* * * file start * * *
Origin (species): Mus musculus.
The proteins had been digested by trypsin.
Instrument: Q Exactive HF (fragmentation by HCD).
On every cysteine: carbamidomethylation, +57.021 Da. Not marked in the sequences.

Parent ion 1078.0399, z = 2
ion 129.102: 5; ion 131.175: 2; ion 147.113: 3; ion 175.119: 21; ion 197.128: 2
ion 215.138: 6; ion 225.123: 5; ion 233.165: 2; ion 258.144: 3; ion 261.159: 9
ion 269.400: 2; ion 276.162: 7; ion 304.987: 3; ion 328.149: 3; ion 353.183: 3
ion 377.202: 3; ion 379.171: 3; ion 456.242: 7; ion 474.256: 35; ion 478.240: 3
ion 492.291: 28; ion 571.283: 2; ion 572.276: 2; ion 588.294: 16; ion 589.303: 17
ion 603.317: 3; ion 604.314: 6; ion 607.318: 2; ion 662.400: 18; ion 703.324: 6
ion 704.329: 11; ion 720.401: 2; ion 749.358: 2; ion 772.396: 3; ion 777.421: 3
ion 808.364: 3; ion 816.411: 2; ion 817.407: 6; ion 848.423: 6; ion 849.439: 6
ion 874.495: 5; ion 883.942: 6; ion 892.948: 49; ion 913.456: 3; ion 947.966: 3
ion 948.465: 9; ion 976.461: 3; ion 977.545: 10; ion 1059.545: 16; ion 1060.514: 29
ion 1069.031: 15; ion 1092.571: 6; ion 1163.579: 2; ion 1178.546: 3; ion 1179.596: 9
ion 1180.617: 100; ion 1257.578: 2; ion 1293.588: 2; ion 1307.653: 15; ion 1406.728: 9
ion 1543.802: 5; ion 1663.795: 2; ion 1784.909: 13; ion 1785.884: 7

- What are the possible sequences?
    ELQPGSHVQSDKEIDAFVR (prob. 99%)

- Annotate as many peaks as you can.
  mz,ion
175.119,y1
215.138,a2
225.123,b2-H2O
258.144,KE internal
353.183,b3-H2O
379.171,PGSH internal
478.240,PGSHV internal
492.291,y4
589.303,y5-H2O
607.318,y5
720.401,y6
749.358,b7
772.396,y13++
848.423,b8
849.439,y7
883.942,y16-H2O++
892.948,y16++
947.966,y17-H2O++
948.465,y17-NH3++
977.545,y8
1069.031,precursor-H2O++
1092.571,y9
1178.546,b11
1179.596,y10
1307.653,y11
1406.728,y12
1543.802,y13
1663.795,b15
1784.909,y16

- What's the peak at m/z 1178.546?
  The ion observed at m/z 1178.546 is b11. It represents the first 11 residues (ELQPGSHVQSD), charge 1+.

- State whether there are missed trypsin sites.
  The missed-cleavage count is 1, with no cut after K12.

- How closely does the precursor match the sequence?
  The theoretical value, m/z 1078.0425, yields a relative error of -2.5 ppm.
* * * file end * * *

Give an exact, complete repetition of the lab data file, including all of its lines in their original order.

Origin (species): Mus musculus.
The proteins had been digested by trypsin.
Instrument: Q Exactive HF (fragmentation by HCD).
On every cysteine: carbamidomethylation, +57.021 Da. Not marked in the sequences.

Parent ion 1078.0399, z = 2
ion 129.102: 5; ion 131.175: 2; ion 147.113: 3; ion 175.119: 21; ion 197.128: 2
ion 215.138: 6; ion 225.123: 5; ion 233.165: 2; ion 258.144: 3; ion 261.159: 9
ion 269.400: 2; ion 276.162: 7; ion 304.987: 3; ion 328.149: 3; ion 353.183: 3
ion 377.202: 3; ion 379.171: 3; ion 456.242: 7; ion 474.256: 35; ion 478.240: 3
ion 492.291: 28; ion 571.283: 2; ion 572.276: 2; ion 588.294: 16; ion 589.303: 17
ion 603.317: 3; ion 604.314: 6; ion 607.318: 2; ion 662.400: 18; ion 703.324: 6
ion 704.329: 11; ion 720.401: 2; ion 749.358: 2; ion 772.396: 3; ion 777.421: 3
ion 808.364: 3; ion 816.411: 2; ion 817.407: 6; ion 848.423: 6; ion 849.439: 6
ion 874.495: 5; ion 883.942: 6; ion 892.948: 49; ion 913.456: 3; ion 947.966: 3
ion 948.465: 9; ion 976.461: 3; ion 977.545: 10; ion 1059.545: 16; ion 1060.514: 29
ion 1069.031: 15; ion 1092.571: 6; ion 1163.579: 2; ion 1178.546: 3; ion 1179.596: 9
ion 1180.617: 100; ion 1257.578: 2; ion 1293.588: 2; ion 1307.653: 15; ion 1406.728: 9
ion 1543.802: 5; ion 1663.795: 2; ion 1784.909: 13; ion 1785.884: 7

- What are the possible sequences?
    ELQPGSHVQSDKEIDAFVR (prob. 99%)

- Annotate as many peaks as you can.
  mz,ion
175.119,y1
215.138,a2
225.123,b2-H2O
258.144,KE internal
353.183,b3-H2O
379.171,PGSH internal
478.240,PGSHV internal
492.291,y4
589.303,y5-H2O
607.318,y5
720.401,y6
749.358,b7
772.396,y13++
848.423,b8
849.439,y7
883.942,y16-H2O++
892.948,y16++
947.966,y17-H2O++
948.465,y17-NH3++
977.545,y8
1069.031,precursor-H2O++
1092.571,y9
1178.546,b11
1179.596,y10
1307.653,y11
1406.728,y12
1543.802,y13
1663.795,b15
1784.909,y16

- What's the peak at m/z 1178.546?
  The ion observed at m/z 1178.546 is b11. It represents the first 11 residues (ELQPGSHVQSD), charge 1+.

- State whether there are missed trypsin sites.
  The missed-cleavage count is 1, with no cut after K12.

- How closely does the precursor match the sequence?
  The theoretical value, m/z 1078.0425, yields a relative error of -2.5 ppm.